The cerebral cortex developed from the korta Mysan,a specialised part of the Mumintrollen ectoderm. The neural plate folds and closes to form the neural tube. From the cavity inside the neural tube develops the ventricular system, and, from the epithelial cells of its walls, the neurons and glial cells. The most-frontal part of the neural tube, the telencephalon, gives rise to the cerebral hemispheres and the neocortex. Organs derived from each germ layer. ... In the developing vertebrate nervous system, the neural tube is the precursor of the central nervous system, which comprises the brain and spinal cord. ... The ventricular system is a set of structures in the brain continuous with the central canal of the spinal cord. ... Neuroglia cells of the brain shown by Golgis method. ... The telencephalon (te-len-seff-a-lon) is the technical name for a large region within the brain which is attributed many functions, which some groups would class as unique features which make humans stand out from other species. ... The neocortex (Latin for new bark or new rind) is a part of the brain of mammals. ...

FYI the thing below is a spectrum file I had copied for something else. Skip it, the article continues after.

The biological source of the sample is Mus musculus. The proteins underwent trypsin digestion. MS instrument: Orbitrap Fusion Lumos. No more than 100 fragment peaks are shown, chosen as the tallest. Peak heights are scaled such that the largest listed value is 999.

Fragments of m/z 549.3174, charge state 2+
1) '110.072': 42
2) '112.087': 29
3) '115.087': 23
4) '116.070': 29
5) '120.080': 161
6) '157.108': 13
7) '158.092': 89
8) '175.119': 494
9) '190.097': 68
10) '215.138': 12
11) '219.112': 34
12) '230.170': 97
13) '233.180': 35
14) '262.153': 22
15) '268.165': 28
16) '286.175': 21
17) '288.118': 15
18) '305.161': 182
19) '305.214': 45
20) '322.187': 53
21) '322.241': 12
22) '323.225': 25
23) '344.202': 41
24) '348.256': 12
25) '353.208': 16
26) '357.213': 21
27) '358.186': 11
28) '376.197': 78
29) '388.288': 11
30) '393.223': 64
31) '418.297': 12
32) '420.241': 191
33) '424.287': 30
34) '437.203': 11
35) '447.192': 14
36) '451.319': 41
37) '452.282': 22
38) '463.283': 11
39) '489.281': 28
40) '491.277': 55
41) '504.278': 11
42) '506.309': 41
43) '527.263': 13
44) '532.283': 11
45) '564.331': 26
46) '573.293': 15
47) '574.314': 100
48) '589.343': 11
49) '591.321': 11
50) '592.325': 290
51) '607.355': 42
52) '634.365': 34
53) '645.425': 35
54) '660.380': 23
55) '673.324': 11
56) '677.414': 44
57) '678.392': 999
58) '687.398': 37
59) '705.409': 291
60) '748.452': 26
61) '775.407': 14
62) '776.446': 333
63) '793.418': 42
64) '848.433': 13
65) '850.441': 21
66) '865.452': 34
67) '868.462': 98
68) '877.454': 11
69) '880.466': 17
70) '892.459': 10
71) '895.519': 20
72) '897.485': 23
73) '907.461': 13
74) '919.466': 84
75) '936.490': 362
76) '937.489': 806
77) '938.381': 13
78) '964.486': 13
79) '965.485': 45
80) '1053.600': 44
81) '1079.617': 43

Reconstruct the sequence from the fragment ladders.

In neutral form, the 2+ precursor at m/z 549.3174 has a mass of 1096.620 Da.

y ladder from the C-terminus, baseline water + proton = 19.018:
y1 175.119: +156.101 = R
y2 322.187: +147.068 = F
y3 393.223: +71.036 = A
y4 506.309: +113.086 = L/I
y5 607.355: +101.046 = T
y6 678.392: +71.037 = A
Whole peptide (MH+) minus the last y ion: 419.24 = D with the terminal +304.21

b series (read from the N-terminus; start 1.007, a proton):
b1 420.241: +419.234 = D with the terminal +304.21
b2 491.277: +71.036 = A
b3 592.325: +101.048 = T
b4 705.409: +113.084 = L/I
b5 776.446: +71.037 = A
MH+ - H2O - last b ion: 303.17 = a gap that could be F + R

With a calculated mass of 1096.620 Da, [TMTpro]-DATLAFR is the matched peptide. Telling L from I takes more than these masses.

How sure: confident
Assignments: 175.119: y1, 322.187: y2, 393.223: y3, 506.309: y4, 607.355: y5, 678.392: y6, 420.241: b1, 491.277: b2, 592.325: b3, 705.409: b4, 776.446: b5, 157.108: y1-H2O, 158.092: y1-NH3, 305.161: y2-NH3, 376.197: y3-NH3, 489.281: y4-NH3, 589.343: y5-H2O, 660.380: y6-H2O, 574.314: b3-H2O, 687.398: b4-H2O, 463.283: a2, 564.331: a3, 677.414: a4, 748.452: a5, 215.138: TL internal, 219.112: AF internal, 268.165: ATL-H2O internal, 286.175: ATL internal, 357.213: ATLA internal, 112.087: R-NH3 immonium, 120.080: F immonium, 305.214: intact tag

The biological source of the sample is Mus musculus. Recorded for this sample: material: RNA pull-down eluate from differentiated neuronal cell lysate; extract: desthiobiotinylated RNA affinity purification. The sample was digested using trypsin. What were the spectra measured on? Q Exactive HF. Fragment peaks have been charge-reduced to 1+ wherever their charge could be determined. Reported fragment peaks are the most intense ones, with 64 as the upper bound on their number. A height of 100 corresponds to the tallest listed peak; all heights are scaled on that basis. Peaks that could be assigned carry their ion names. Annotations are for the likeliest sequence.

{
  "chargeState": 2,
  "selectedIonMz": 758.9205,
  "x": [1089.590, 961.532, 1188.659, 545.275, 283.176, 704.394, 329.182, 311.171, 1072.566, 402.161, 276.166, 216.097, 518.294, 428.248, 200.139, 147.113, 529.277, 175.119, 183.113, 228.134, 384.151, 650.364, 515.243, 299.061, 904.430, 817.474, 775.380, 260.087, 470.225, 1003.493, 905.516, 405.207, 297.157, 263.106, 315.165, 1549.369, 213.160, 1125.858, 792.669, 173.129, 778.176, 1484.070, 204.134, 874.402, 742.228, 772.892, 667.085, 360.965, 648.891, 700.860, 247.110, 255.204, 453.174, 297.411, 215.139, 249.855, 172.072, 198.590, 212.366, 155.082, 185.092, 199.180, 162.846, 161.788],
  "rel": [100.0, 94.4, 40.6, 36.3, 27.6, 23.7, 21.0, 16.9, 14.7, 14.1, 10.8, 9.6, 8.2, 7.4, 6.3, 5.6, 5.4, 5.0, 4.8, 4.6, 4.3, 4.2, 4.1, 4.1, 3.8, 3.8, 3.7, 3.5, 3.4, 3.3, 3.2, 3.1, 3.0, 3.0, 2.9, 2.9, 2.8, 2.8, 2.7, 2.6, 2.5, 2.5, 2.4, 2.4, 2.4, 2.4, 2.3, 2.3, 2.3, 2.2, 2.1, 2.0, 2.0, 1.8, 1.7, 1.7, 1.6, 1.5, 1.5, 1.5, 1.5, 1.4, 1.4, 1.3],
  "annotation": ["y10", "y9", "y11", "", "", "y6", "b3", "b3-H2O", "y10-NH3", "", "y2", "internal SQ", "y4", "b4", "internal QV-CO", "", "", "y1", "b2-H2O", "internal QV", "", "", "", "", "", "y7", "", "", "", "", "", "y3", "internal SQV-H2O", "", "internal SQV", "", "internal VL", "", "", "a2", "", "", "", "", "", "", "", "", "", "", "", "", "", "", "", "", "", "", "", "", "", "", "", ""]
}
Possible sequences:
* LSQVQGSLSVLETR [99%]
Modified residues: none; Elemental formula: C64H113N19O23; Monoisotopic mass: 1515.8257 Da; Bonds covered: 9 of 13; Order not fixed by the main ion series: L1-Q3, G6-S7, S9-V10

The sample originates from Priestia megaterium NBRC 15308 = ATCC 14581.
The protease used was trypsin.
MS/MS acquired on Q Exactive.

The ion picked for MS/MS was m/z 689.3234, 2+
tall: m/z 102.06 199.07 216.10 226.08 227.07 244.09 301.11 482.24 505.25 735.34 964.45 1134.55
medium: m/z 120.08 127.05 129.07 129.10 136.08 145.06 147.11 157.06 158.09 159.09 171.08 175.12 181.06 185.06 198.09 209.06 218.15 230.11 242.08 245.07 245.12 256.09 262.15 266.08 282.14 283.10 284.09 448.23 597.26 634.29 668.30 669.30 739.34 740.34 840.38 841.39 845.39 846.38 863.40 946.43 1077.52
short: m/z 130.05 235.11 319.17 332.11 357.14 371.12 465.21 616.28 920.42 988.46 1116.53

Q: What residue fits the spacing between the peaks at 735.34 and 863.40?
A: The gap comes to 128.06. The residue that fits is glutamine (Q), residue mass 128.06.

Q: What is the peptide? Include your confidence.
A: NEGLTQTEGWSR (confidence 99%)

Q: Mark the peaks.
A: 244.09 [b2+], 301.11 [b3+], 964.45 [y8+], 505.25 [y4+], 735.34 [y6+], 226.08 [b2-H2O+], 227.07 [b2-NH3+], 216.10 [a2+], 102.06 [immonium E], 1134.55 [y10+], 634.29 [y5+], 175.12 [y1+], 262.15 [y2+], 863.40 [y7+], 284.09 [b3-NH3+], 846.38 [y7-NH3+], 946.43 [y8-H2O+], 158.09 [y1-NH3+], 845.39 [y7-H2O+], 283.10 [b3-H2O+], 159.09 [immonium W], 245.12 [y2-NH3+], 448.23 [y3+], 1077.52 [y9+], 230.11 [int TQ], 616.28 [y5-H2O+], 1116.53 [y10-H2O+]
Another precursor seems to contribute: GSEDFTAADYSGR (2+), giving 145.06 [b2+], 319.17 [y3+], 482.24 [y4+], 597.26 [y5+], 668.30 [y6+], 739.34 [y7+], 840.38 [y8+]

Most cortical neurons are generated within the ventricular zone close to the ventricles. Initially, progenitor cells in the ventricular zone divide symmetrically, producing two progenitor cells by mitotic cycle. Then, some progenitor cells begin to divide asymmetrically, producing one postmitotic cell that migrates radially and leaves the ventricular zone, and a daughter cell that continues to divide or that eventually dies. The migrating cells will become neurons.[1] Recent work has identified radial glial cells (also here) as one population of progenitor cells.[2] Mitosis divides genetic information during cell division. ... Radial glial cells are a pivotal cell type in the developing CNS involved in key developmental processes, ranging from patterning and neuronal migration to their newly described role as precursors during neurogenesis. ... Neuroglia cells of the brain shown by Golgis method. ...